DESLOGE, Mo. — Once they arrived in Burnaby, Canada, the First Baptist Church of Desloge mission team had two clear goals. The first was to assist the leadership of Zendeh Church and its pastor, Amin, with anything he needed. The second? Semper Gumby.
“I was trying to communicate to our team that we needed to be fluid while we were there and Pat Kahn, one of our mission team members and former military captain, said what we need is to be Semper Gumby,” said Bradford Laubinger, senior pastor at FBCD. “It’s an unofficial motto that many of the branches of the military have adopted. It means flexible.”
The mission team included 10 people, ages 16 to 78, who set out to be the “periphery support” staff for Zendeh Church last July. Zendeh, which means “Living,” is a Farsi-speaking church plant near Vancouver, British Columbia, a coastal seaport city that’s home to more than 50,000 Farsi-speaking people. Farsi is the most common language spoken by Persian people.
During the mission trip the team toured a local mosque to become more acquainted with the people Zendeh Church is trying to reach. The team also did street evangelism in a Persian market, where they struck up conversations and handed out eight Bibles written in Farsi. One of the highlights of the trip was when they assisted the church plant with a summer camping retreat.
“Our goal was to assist Zendeh church by discipling the kids and providing the meals so that their church leadership would be freed up to minister and build relationships with the adults who were there,” Laubinger said. “We were the background and the support staff for the evangelism and ministry that Pastor Amin and his wife, Sepideh, are called to do. Our partnership should minister to the church without burdening the church so that the they can minister to the people.”
FBCD has committed to a three-year partnership with Zendeh Church with the option to extend it.
“In November we voted with no objections to commit to the partnership and then in December when we were putting together our annual budget, we were blindsided with a financial strain,” Laubinger said. “We had to make budget cuts and I admit I was worried that our new commitment might not make it. But the church was so strongly in favor of the partnership that it was never considered for the chopping block. I think that was a testimony to how serious our church makes its commitments.”
Laubinger said the church plans to send two or three teams a year on short-term mission trips and it is currently supporting Pastor Amin by providing funds to cover the cost of car insurance.
“When our vision team went to visit Amin and Sepideh on the North American Mission Board ‘Catch the Vision’ tour last year, we found out they could not afford car insurance, which is very expensive there,” he said. “Public transportation makes a 25-30 minute drive closer to an hour and a half so we immediately saw a way we could help with their ministry.”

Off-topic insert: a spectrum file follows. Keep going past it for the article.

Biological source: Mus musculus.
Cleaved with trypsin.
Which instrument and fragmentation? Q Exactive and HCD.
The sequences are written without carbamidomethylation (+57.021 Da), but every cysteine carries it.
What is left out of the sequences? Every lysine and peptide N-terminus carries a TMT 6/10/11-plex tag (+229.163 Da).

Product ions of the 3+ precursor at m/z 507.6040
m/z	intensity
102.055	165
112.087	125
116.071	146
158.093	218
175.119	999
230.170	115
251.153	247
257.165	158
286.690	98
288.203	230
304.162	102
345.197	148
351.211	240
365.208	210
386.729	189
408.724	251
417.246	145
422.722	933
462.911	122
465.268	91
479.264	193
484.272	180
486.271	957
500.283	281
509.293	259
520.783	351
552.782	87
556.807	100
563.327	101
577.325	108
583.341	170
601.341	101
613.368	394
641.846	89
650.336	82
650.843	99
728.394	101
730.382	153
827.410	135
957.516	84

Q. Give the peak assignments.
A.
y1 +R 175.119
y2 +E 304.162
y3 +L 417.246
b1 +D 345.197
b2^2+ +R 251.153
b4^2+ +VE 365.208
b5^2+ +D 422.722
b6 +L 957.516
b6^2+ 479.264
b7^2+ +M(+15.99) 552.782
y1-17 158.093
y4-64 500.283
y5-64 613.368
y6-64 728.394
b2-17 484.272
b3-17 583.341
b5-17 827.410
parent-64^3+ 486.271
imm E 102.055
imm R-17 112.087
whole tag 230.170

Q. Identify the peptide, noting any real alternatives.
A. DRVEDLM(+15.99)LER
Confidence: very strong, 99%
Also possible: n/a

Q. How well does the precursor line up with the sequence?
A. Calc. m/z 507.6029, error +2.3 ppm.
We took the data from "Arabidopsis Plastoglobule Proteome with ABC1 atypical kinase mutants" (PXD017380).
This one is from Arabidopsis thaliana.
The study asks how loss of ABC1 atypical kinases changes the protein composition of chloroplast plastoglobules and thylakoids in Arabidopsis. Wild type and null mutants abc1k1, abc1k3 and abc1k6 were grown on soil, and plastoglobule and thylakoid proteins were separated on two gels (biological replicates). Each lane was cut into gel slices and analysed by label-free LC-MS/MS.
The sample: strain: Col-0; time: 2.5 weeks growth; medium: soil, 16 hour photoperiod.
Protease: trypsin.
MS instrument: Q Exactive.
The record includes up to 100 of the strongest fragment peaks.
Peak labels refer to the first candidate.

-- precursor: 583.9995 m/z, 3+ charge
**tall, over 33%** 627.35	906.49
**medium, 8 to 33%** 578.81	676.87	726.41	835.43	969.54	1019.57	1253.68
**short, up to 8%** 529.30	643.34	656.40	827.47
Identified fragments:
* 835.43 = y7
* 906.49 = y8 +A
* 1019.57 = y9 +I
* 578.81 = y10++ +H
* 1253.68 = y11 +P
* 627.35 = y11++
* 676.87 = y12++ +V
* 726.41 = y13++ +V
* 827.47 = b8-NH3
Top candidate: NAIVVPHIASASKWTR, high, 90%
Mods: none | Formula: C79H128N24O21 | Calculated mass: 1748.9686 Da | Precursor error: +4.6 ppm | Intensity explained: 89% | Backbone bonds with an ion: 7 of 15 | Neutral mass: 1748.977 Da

Laubinger said the decision to partner with Zendeh Church is the result of a lot of prayer and planning during the last 12 months. FBCD formed a vision committee that took two tours, one in Ontario and one in Vancouver, where they witnessed many great opportunities to come alongside a church plant. However, the vision committee, then later the church’s mission committee, then the entire church voted that God was indeed calling them to be part of Pastor Amin’s mission in Burnaby.
“We had dinner with some really nice church planters from the Midwest who were so much like us they could have been members of our church,” he said. “But then the committee went into Amin and Sepideh’s living room, ate their dried figs and heard their testimony.”
Amin was raised in an Islamic country and brought up in the Islamic faith. Desiring a real relationship with God, he was introduced to the gospel when he was 21. After a year of comparing the Bible with the Quran, Amin accepted Christ as his Lord and Savior. His excitement to share the Good News brought persecution into his life and he fled as a refugee to Turkey in 2004.
Later, in 2006, Amin and Sepideh moved to Canada as immigrants. The couple thought Canada was a land filled with Christians, but instead they found more darkness. They have since made it their mission to share the Gospel with others who speak Farsi in the Vancouver area.
“On paper it made sense to go with the church plant that had a Midwest background and spoke English exclusively and shared our culture and love of baseball,” Laubinger said. “But God doesn’t always move in the way that makes sense on paper. Instead God has called us to partner with planters who speak Farsi and who are reaching out to Persians, a people group with a background and culture that makes many Christians uncomfortable. We’ve learned so much and developed great relationships already. God knows what He’s doing and I’m excited that FBC Desloge gets to be part of what Amin and Sepideh are doing there.”